The man behind the apron is Craig Lemley, digital content coordinator here at the Indy. The Colorado Springs native spent nearly a decade working in grocery stores across the Pikes Peak region before retiring his produce knife for a surprisingly less-stressful media career. Follow him on twitter (@_CraigLemley) or send questions/comments to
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Friday, September 19, 2014

UPDATE: CS Public Market to occupy old Gazette building, board member says

Posted By on Fri, Sep 19, 2014 at 5:16 PM

A release from the Nor'wood Development Group confirms that the Public Market will occupy part of the hulking space left vacant by the Gazette at 30 S. Prospect St.

Nor'wood, which is led by David and Chris Jenkins, sees the market as "part of a larger vision to transform the former Gazette and St. Francis properties into a thriving, adaptively reused mixed-use development by Nor’wood Development Group and other community partners." That second property is the former site of St. Francis Hospital, which was shut down in 2010 and purchased by a Nor'Wood-owned company for just $50,000 earlier this year, according to the daily. (Apologies if you can't get through the paywall to see the story at that link.)

Anyway, here's the full release:

September 19, 2014

Nor’wood Development Group and the Colorado Springs Public Market Project are proud to announce a new partnership initiative to deliver the much-anticipated Public Market to the community and region.

Nor’wood continues to focus on transforming downtown by supporting opportunities to develop local business and improve the economic infrastructure of the City and region. We believe that a thriving downtown will elevate our community’s vitality and resilience, creating a new magnet for business, jobs, events, activities and more.

In partnership with the Colorado Springs Public Market, we are launching a community institution: a year-round market, gathering and event destination that connects local growers, producers and related businesses with residents and visitors. This new business ecosystem is an essential piece of urban infrastructure that builds intrinsic and long-term value for downtown and the entire community.

“Public Markets are at the heart of many of our nation’s healthiest and most economically robust cities. They are destinations in and of themselves, and embody the soul of a community,” said Chris Jenkins, President of Nor’wood Development Group. “All of the ingredients are present to create something extraordinary, including a great team, shared ideas, and the will to establish a meaningful public-private partnership positioned to building a true public institution for downtown and our community.”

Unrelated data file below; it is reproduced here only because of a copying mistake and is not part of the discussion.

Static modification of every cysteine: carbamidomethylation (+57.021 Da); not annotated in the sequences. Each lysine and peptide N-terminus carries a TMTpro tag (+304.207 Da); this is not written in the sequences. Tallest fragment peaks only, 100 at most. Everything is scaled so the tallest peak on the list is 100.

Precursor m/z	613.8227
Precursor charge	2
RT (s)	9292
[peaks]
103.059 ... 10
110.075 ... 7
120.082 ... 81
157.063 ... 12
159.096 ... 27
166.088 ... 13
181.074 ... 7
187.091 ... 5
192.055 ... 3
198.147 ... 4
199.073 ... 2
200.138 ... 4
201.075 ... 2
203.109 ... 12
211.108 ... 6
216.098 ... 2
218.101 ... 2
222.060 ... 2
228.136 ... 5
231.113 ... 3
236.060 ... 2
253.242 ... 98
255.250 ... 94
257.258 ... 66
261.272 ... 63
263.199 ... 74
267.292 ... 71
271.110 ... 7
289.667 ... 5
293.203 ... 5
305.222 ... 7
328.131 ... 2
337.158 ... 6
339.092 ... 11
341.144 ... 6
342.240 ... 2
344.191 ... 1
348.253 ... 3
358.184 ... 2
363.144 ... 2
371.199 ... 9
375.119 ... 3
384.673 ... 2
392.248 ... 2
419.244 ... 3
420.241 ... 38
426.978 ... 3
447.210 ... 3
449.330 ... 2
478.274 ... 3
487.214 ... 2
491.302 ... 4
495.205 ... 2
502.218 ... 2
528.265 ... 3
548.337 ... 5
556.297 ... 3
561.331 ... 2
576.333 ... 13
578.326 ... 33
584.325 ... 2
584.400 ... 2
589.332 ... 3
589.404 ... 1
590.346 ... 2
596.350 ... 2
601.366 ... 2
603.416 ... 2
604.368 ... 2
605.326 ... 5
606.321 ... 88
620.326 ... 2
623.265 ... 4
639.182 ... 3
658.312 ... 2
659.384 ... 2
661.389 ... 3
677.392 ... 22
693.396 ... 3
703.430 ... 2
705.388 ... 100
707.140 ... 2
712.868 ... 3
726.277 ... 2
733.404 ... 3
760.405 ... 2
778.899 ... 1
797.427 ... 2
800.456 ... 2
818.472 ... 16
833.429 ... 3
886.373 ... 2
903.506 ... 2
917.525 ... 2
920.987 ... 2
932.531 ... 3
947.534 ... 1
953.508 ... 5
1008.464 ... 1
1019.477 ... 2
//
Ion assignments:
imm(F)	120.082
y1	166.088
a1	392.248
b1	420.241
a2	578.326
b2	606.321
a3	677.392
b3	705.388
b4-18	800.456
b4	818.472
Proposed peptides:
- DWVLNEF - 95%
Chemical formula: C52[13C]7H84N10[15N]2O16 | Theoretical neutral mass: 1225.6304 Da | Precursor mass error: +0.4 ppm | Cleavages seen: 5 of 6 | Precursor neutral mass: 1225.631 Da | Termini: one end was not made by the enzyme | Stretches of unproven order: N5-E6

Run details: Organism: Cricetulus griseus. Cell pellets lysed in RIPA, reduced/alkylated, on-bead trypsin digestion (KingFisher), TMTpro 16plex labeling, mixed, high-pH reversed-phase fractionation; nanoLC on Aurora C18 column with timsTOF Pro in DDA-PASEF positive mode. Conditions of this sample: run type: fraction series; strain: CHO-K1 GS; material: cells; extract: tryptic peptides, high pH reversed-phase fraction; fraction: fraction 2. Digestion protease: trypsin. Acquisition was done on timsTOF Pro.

The Colorado Springs Public Market will be located in a portion of the former Gazette Building, at 30 South Prospect Street on the east side of downtown Colorado Springs. As site-specific planning gets underway, Nor’wood is eager to support the tremendous momentum the Colorado Springs Public Market has achieved. This is a community asset and evolving public institution that will provide critical and necessary service to our community for generations to come.

“The Public Market is about commerce, connection, culture and community. Thanks to the commitment of many these past two years, we are taking this first important step to re-localize our economy and create a dynamic destination that will create jobs and retain income here,” said Dave Anderson, board chair for the Colorado Springs Public Market. “It all starts with food, and will grow out from there to offer ongoing utility and relevance to people across the community”

The Colorado Springs Public Market is a part of a larger vision to transform the former Gazette and St. Francis properties into a thriving, adaptively reused mixed-use development by Nor’wood Development Group and other community partners. We consider it a privilege to steward these venerable community assets to renewed life in the heart of the City, and continue to work diligently to bring additional local offerings to live, work, shop and play throughout downtown Colorado Springs. Additionally, we are excited about the public dialogue that this announcement will evoke and look forward to providing more information on plans for redevelopment in the near future.

For information regarding the Colorado Springs Public Market please contact Mr. Dave Anderson, board chair for the Colorado Springs Public Market at (719) 322-5945.

——— ORIGINAL POST, THURSDAY, SEPT. 18, 5:40 P.M. ——-

According to a tweet from board member Andrew Hershberger, the Colorado Springs Public Market has finally found a home:


Dave Anderson is the president of the public market board, which also counts Ranch Foods Direct head Mike Callicrate among its members. The group describes its vision this way on the CSPM website:
What if … we had a downtown public market in Colorado Springs, open all year, in a landmark indoor-outdoor facility, to serve the entire community with locally grown and produced food and related goods? And why not build in flexible space for arts, entertainment, education, wellness, even business incubation? The big concept: a focal point and gathering place defined and enriched by the community it serves … to express the best of what we do right here, while meeting genuine demand for local food commerce, connections and culture.
Assuming the building at issue is the large one at 30 S. Prospect St., that would mean the Public Market folks were successful in finding a site in or near downtown. (At one time, they had been looking at the Crissy Fowler Lumber building near America the Beautiful Park, which is now likely to host City for Champions development.)

Check back on the IndyBlog for more details in coming days.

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Voters denied chance to vote on downtown stadium funding

Posted By on Fri, Sep 19, 2014 at 1:37 PM